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 ```In a sample of 500, I see 5 red balls. It is expected that one sees 15 red balls. Is my observation of 5 significantly different from expected 15, assuming pval of 5%? Can someone walk me thru the logic to solve this? Also, how would I determine what sample size would be sufficient (for pval 5%) if i had observed 5?```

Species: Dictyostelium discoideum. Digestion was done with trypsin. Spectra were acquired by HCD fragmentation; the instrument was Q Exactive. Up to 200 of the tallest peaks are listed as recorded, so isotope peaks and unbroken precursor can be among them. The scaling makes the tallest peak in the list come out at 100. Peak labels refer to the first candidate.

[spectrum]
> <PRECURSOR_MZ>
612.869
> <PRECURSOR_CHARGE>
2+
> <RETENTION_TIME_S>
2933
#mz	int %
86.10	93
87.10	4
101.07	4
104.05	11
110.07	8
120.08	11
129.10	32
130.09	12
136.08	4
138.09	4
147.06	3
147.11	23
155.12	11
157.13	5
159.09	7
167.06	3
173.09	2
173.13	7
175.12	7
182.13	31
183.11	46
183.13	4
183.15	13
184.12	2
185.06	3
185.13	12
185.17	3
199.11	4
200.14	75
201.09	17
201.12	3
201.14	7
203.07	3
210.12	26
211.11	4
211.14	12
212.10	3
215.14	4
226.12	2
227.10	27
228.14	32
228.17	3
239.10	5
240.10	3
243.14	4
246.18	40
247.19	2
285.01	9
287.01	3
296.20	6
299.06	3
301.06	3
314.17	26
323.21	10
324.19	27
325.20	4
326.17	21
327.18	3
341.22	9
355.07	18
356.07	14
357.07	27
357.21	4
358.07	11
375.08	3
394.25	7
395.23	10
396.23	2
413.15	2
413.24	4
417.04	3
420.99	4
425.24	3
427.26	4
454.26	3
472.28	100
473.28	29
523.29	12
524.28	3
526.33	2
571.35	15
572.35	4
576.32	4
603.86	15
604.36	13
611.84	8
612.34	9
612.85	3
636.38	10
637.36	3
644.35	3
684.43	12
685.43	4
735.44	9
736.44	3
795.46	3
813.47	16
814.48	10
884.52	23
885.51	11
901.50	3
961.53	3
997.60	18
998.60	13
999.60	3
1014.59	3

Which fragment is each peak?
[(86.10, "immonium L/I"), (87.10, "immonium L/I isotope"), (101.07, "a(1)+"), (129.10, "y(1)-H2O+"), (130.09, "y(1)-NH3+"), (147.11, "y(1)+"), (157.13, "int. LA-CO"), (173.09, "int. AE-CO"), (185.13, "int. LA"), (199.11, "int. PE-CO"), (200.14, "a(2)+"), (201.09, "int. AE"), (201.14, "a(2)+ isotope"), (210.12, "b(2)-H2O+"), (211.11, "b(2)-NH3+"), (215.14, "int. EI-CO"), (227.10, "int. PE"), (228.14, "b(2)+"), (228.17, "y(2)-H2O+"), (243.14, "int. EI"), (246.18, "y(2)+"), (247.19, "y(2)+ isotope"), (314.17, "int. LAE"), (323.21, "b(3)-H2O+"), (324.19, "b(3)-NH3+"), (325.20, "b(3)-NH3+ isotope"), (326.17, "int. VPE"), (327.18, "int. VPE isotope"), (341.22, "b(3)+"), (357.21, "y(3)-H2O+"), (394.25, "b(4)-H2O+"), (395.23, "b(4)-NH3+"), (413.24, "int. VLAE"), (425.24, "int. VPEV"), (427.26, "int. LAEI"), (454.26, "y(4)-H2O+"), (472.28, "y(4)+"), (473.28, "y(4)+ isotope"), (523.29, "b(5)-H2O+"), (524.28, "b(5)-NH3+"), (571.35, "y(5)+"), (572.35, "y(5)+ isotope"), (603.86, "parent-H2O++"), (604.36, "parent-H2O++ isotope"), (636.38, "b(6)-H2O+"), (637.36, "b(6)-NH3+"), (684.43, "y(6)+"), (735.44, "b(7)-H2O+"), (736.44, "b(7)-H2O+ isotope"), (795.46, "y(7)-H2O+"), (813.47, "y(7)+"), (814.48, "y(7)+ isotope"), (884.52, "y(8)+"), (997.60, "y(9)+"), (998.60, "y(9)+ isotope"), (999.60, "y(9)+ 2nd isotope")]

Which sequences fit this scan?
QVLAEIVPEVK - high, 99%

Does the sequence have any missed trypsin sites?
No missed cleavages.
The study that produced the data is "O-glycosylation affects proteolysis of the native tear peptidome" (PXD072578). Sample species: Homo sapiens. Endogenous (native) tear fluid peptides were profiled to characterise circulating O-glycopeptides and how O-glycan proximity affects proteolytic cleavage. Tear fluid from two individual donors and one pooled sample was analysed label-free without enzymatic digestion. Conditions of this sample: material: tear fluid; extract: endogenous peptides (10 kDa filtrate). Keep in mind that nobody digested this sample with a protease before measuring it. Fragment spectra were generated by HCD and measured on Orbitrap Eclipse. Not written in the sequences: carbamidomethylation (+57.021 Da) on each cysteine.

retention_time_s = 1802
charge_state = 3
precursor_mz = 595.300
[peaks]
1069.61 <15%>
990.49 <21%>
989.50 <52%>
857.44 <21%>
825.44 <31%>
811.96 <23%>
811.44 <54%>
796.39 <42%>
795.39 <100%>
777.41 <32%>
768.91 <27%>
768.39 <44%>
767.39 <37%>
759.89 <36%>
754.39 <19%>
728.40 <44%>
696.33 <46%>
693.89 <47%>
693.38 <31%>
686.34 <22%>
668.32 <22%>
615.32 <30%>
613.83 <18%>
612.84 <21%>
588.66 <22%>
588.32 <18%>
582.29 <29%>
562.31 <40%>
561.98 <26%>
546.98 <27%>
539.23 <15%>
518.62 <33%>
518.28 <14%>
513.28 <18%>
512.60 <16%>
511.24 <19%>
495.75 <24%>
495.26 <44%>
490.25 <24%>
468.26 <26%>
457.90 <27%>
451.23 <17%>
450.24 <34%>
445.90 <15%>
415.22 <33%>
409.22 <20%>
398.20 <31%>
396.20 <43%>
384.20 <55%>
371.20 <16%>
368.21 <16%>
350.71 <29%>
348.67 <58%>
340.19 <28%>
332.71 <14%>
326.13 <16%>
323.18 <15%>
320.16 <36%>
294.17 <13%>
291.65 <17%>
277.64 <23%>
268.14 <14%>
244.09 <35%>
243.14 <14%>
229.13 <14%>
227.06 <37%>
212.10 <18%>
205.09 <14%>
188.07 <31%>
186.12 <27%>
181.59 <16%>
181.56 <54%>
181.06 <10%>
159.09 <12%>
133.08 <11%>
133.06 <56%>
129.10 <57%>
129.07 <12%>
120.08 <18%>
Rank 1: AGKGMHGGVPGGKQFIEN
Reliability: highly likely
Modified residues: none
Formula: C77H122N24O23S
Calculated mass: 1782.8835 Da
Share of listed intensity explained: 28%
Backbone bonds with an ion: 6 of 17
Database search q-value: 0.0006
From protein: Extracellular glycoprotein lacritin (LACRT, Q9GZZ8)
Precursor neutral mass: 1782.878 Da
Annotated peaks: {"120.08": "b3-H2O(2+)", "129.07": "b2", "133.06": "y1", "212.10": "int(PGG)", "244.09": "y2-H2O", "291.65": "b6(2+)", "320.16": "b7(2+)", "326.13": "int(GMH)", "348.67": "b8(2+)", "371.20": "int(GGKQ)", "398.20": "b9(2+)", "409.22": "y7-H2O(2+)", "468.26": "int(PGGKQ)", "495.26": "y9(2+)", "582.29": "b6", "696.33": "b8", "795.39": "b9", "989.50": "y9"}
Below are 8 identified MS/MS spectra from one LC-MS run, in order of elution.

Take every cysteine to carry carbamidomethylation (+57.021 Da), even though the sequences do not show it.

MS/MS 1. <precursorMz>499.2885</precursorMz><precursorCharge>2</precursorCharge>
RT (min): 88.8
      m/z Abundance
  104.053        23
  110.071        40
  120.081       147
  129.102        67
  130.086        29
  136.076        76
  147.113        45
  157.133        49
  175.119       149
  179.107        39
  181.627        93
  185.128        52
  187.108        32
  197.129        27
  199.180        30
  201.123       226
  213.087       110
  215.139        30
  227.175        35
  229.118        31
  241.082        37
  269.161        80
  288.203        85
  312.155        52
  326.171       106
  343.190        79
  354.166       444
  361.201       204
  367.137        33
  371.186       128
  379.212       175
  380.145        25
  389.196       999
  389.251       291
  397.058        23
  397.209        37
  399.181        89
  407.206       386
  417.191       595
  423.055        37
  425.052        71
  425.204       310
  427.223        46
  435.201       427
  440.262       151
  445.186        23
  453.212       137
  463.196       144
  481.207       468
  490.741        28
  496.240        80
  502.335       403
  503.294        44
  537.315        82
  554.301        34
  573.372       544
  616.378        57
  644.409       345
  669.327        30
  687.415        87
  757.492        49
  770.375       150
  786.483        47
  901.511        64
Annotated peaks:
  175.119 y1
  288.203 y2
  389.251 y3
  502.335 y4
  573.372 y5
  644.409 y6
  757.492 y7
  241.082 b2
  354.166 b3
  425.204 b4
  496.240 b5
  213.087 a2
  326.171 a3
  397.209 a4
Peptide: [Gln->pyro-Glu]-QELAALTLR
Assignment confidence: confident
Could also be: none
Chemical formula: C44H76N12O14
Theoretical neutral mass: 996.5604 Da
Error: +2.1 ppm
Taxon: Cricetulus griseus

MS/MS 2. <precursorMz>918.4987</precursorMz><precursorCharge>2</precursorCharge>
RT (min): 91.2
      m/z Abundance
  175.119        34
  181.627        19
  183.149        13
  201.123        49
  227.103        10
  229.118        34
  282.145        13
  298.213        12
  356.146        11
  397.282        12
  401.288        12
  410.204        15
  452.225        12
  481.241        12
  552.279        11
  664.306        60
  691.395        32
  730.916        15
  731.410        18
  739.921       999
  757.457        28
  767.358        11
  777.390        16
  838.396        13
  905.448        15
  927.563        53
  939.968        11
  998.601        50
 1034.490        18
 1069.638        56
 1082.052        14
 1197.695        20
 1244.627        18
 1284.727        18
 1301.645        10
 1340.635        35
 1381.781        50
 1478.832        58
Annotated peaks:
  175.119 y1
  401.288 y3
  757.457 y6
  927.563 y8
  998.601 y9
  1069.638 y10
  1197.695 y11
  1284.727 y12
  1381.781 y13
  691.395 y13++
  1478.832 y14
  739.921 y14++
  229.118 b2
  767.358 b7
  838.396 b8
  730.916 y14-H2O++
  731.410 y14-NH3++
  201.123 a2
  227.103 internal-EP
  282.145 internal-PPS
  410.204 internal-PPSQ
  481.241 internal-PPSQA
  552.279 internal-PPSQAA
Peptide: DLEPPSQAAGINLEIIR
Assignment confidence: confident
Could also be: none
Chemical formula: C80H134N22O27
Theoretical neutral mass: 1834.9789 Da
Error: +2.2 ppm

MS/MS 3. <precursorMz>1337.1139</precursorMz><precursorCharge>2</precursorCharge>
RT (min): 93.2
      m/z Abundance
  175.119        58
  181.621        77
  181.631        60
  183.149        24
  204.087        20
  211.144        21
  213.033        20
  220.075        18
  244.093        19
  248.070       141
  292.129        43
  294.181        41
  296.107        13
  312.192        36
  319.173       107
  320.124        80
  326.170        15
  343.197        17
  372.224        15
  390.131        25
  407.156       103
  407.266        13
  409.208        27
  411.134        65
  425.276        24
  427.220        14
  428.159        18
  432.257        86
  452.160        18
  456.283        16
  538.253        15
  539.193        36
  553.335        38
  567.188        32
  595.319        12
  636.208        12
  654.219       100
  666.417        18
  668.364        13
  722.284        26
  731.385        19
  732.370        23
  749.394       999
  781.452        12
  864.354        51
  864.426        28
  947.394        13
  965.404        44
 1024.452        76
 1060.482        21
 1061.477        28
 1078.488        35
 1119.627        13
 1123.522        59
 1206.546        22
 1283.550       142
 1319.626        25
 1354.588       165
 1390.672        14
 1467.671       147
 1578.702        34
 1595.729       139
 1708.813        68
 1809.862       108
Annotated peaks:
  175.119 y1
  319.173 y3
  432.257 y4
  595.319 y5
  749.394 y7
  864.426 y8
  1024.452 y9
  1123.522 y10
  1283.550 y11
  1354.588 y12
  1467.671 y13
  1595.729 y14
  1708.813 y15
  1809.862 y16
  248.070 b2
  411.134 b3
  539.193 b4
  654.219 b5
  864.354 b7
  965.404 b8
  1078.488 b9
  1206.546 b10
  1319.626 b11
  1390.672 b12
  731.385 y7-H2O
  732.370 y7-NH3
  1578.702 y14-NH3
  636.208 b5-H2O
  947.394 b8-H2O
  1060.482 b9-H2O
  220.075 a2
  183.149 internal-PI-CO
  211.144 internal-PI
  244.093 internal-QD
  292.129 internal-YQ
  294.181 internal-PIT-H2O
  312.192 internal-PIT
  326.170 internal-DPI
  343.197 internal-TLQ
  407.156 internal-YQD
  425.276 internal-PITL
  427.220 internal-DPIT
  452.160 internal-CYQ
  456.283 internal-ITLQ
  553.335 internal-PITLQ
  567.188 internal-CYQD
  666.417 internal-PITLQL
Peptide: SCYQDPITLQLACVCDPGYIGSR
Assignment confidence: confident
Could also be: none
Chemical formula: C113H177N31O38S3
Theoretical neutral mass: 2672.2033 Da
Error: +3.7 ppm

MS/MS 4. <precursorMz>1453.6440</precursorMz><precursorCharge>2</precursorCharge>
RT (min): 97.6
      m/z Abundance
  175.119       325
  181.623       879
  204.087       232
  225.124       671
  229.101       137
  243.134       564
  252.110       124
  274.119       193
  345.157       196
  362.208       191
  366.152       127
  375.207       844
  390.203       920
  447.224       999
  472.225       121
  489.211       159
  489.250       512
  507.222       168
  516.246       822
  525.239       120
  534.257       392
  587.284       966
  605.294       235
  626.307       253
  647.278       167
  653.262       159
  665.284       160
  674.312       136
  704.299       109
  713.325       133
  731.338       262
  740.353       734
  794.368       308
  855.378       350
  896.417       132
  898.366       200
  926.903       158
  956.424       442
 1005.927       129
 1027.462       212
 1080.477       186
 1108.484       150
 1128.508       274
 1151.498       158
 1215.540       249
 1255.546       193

```Hi, lochness-ga: We have to put some assumptions around the bare bones of what you've stated in order to make mathematical sense of the question. Suppose you have a sample of 500 balls, drawn independently from an inexhaustable supply of balls both red and non-red. The supply has 3% red balls, so that the "expected value" of the number of red balls in such a sample is apriori 15. However in some particular sample you see only 5 balls. With these assumptions we have define a binomial distribution. Each ball sampled is red with probability 0.03 and non-red with probability 0.97. Using the familiar binomial expansion of: ( 0.03 + 0.97 )^500 = 1 we can identify the probability of: 0 red balls, 1 red ball, 2 red balls, etc. The terminology of "significance values" is confusing to most people in large part because it is a well-intentioned attempt to put the cart before the horse. Instead of saying, gee, I wonder what the chance of getting 5 or fewer red balls in this situation, where 15 would be the average, the professional statistician will seize on that same (presumably small) likelihood and proclaim that it is the "p value" (significance level) of the null hypothesis. The reason for this circumlocution is that the statistician has been asked to apply what is known about the single sample drawn to the larger question of whether or not we should accept the claim that the balls were drawn in the manner described, aka the null hypothesis. The logical answer is that we have no idea. It's not like a case where we were promised that jelly beans would be drawn from a supply with no licorice ones, only to find that there are 5 out of 500 of them in the sample. Instead it's a "shades of grey" situation, possible for the sample to occur, but perhaps so unlikely as to shake our confidence in the original assumptions. In this case the chance of getting 5 or fewer red balls in a random sample of 500 is calculated like this: Pr( 0 red out of 500 ) = C(500,0) * (0.97)^500 = 0.000000243146... Pr( 1 red out of 500 ) = C(500,1) * (0.03) * (0.97)^499 = 0.000003759990... Pr( 2 red out of 500 ) = C(500,2) * (0.03)^2 * (0.97)^498 = 0.000029013941... Pr( 3 red out of 500 ) = C(500,3) * (0.03)^3 * (0.97)^497 = 0.000148958173... Pr( 4 red out of 500 ) = C(500,4) * (0.03)^4 * (0.97)^496 = 0.000572414010... Pr( 5 red out of 500 ) = C(500,5) * (0.03)^5 * (0.97)^495 = 0.001756189787... The probability of 5 or fewer red balls is then: Pr( 5 or less red out of 500 ) [total of six terms above] = 0.002510579047... or roughly 0.25%. In particular the difference between what was observed (5 red balls) and what was expected (15 red balls) appears to be significant at the 5% level. Common sense tells us our assumption that the sample was independently drawn from a "population" containing 3% red balls is shaken. However we cannot simply say "the chance the population contains 3% red balls is fewer than one in a thousand", because logically this is a quite different statement from what we know (that _if_ the population contained 3% red balls, then the chance of randomly sampling 500 and getting at most 5 red ones is less than one in a thousand). It is for this reason that the statistician adopts the terminology of significance values in describing the relationship between a sample and a hypothesis about the underlying population, which reasonably puts a burden on us to stop and think about what is meant. * * * * * * * * * * * * * * * * * * To determine what sample size would be sufficient for pval 5% "if [you] had observed 5" we must also specify what is to be assumed about the expected number of red balls. That is, if you keep as constant the expected number of 15 red balls, regardless of sample size, this calls for different calculations than if we were keeping a 3% fraction of red balls, independent of sample size. Generally experimental design must deal with the second sort of question, ie. assuming the expected fraction of observations rather than the absolute expected number of observations is independent of sample size, and then choosing a sample size based on that. But allow me the liberty of taking first the interpretation to be one of changing only the sample size, keeping the observed 5 and expected 15. In this case we see that decreasing the sample size only makes the observation increasingly signficant! Imagine the limiting case of a sample of 15, in which all the balls were expected to be red, but only one-third turned out to be so! To confirm this intuition, let's run through the calculation with a sample size of 100 (in place of 500 before): Pr( 0 red out of 100 ) = 0.85^100 = 0.0000000874767... Pr( 1 red out of 100 ) = 100*0.15*0.85^99 = 0.0000015437071... Pr( 2 red out of 100 ) = C(100,2)*0.15^2*0.85^98 = 0.0000134847356... Pr( 3 red out of 100 ) = C(100,3)*0.15^3*0.85^97 = 0.0000777355349... Pr( 4 red out of 100 ) = C(100,4)*0.15^4*0.85^96 = 0.0003326623626... Pr( 5 red out of 100 ) = C(100,5)*0.15^5*0.85^95 = 0.0011271383581... ------------------ Pr( 5 or less red out of 100) = 0.0015526521750... or roughly 0.16%, i.e. more significant (less probable) than the result previously considered of observing 5 out of 500 when 15 were expected. On the other hand a different sort of complication ensues if we keep 5 observed red balls and lower the sample size while maintaining a population assumption of 3% red balls, namely that pretty quickly 5 red balls will meet or exceed the expected number. For example, a sample size of 200 means that 6 red balls are expected, while a sample size of 100 gives 3 red balls expected! In other words the point sample size N at which 5 observed red balls is insignificant (at the 5% level) will not be terribly less than 500 just because expectations will now drop in proportion to the sample size. A good way of gauging where the 5% significance "break" occurs is to look at the single largest term, namely Pr( 5 red out of N ). Clearly for the total to be less than 5% requires in particular that this term by itself be less than that. Assuming 3% of the underlying population is red (and independently sampled): N Pr( 5 red out of N ) -------- ----------------------- 200 0.16224965026... 300 0.05958590002... 400 0.01204097665... Now we see that 5 observed red balls would not be significant at the 5% level for a sample size of 300 (relative to a population assumption of 3% read balls), but that it might be significant for a sample size of 400 (we need to add in the other terms, chances of observing less than 5 red balls, to be certain). But we can proceed in this way to narrow down the smallest N for which observing 5 red balls would be significant at the 5% level relative to a "null hypothesis" that the sample is independently drawn from a population with 3% red balls. I think however that the "right" question to ask about a breakpoint in the sample sizes is this: At what sample size N is an observation of 1% or fewer red balls significant at the 5% level, relative to an assumed population of 3% red balls? I would choose a design question of this form, rather than the two we considered earlier, because it sets both the observation and expectation values as percents (fractions) relative to the sample size. You may have good reasons, however, for asking the question as you did, about what smallest N will make an observation of 5 red balls significant (at the 5% level), but one should be leery of "shopping" data looking for significance. At one level an exploratory study will of course involve an exercise of this kind, but an experimental study should have a clear hypothesis and sample size formulated before the statistical analysis is performed. Otherwise a "reporting" bias can be created in which only the unlikeliest aspects of one's experimental observations are publicized. regards, mathtalk-ga```